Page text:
In practical terms, the inclusion of cultural manifestations in national lists of intangible cultural heritage generates concrete obligations for States. Such duties are derived from the 2003 Convention of UNESCO for the safeguarding of the intangible cultural heritage. This Convention recognises the social and economic value of intangible cultural heritage as well as the risk for certain cultural elements, which could disappear without help. In this context, intangible cultural heritage is acknowledged as those particular cultural components that arouse emotions and make people feel as though they belong to something: a community, a country, or a way of life. It includes tangible objects such as monuments and collections of objects, and immaterial objects, namely oral traditions, festive events and traditional knowledge.
For the protection of cultural heritage, the Convention binds its State Parties with two obligations, first, to take the necessary measures to ensure the safeguarding of the intangible cultural heritage present in their territory, and second, to identify and define, with the participation of the relevant communities and practitioners, the elements of their intangible cultural heritage. This primarily involves the creation of national inventories and the development of action plans for safeguarding the culture of the State. In other words, the inventories, which are expressed in lists, are mechanisms for the safeguarding of intangible heritage. Their relevance is that States can then nominate the heritage comprised in their national lists for its inclusion in one of the Convention’s lists of intangible cultural heritage.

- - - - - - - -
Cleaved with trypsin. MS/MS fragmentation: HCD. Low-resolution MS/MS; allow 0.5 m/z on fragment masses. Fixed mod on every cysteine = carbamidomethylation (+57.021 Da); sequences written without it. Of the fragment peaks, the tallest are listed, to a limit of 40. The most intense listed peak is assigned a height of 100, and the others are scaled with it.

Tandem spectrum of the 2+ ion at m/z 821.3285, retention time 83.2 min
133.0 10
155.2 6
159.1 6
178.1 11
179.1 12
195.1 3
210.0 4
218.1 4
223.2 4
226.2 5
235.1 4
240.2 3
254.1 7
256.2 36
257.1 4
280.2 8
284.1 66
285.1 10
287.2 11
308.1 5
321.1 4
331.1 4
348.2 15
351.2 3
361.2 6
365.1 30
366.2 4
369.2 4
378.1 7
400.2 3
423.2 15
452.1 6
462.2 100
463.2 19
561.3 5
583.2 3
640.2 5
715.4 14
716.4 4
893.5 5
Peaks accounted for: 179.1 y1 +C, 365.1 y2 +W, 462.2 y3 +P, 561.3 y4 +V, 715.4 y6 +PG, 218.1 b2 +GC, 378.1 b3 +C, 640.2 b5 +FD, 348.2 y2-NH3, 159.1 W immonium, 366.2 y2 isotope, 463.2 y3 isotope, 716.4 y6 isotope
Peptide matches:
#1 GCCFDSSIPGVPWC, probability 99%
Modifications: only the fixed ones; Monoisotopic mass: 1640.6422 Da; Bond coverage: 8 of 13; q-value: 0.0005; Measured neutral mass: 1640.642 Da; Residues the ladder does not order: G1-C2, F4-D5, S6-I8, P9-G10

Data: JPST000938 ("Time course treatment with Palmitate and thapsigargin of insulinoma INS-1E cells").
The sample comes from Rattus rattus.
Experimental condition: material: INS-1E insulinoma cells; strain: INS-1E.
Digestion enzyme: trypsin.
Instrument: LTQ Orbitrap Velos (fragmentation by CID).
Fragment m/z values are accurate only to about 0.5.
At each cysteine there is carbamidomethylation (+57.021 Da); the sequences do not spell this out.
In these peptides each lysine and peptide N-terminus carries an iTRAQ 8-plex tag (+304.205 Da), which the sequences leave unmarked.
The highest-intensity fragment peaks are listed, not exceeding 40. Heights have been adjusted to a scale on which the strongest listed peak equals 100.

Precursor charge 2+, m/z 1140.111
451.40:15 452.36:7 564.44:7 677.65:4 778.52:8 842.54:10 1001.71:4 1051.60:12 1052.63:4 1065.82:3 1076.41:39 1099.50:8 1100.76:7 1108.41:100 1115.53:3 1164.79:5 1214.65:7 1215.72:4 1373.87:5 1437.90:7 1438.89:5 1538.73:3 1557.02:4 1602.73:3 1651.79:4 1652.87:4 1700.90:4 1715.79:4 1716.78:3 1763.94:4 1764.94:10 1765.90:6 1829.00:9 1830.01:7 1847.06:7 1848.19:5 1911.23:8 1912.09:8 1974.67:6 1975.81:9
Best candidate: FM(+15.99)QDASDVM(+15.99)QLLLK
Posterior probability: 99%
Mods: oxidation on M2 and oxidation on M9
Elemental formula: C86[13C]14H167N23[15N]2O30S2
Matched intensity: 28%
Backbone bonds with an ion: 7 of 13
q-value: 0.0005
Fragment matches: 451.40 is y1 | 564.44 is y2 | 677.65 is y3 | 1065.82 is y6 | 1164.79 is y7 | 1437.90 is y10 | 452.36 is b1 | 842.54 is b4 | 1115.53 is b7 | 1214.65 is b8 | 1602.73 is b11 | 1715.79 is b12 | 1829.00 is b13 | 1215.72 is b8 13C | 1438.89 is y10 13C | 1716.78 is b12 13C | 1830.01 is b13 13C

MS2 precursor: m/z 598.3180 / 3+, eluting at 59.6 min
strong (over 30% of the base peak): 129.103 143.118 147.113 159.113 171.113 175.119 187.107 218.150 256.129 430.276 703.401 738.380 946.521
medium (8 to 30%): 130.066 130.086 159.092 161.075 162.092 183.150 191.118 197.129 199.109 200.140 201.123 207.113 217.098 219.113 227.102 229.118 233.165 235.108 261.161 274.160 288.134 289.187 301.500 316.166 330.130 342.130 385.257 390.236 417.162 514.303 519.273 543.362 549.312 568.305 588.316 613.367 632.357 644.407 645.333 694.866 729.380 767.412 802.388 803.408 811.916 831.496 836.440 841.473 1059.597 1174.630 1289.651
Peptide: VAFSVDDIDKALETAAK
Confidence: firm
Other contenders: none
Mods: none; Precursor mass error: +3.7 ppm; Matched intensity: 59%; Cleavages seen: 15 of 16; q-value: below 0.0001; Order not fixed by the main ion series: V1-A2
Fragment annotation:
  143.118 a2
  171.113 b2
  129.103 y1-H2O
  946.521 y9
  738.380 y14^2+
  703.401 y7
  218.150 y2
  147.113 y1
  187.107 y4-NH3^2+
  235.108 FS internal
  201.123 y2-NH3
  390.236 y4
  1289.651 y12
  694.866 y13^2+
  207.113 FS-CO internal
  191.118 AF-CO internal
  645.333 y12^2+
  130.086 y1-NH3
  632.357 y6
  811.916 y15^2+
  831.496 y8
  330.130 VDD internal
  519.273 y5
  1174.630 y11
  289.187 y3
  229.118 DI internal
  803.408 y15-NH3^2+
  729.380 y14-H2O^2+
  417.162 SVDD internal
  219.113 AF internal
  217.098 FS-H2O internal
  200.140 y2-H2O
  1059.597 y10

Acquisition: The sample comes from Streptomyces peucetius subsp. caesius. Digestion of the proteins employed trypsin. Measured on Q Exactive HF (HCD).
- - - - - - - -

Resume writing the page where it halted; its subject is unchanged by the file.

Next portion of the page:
The process is simple enough. The UNESCO’s Intergovernmental Committee for the Safeguarding of the Intangible Cultural Heritage (the Committee) meets annually to evaluate the nominations proposed by States Parties and decides whether or not to inscribe their cultural expressions in one of the Lists of the Convention. These are of two kinds. The first one is the List of Intangible Cultural Heritage in Need of Urgent Safeguarding. It comprises cultural elements considered as requiring urgent measures to keep them ‘alive’. The second is the Representative List of the Intangible Cultural Heritage of Humanity. It regards those elements that help to demonstrate the diversity of this heritage and raise awareness about its importance. On the basis of the proposals submitted by the Member States, the Committee also selects and promotes national, sub-regional and regional programmes, projects and activities for the safeguarding of the intangible cultural heritage. Therefore, the importance for a State of including its cultural heritage in one of these lists is the possibility to receive the UNESCO’s support for its safeguarding.
For the purposes of this particular case, the above means that the inclusion of the ancestral knowledge systems of the peoples of the Sierra Nevada de Santa Marta in the National Representative List of the Intangible Cultural Heritage, generates for the Colombian Government, first, the obligation to create an action plan for its safeguarding. Second, it represents an opportunity for the State and these peoples to receive international support for the achievement of this target, which includes, the protection of their traditional knowledge.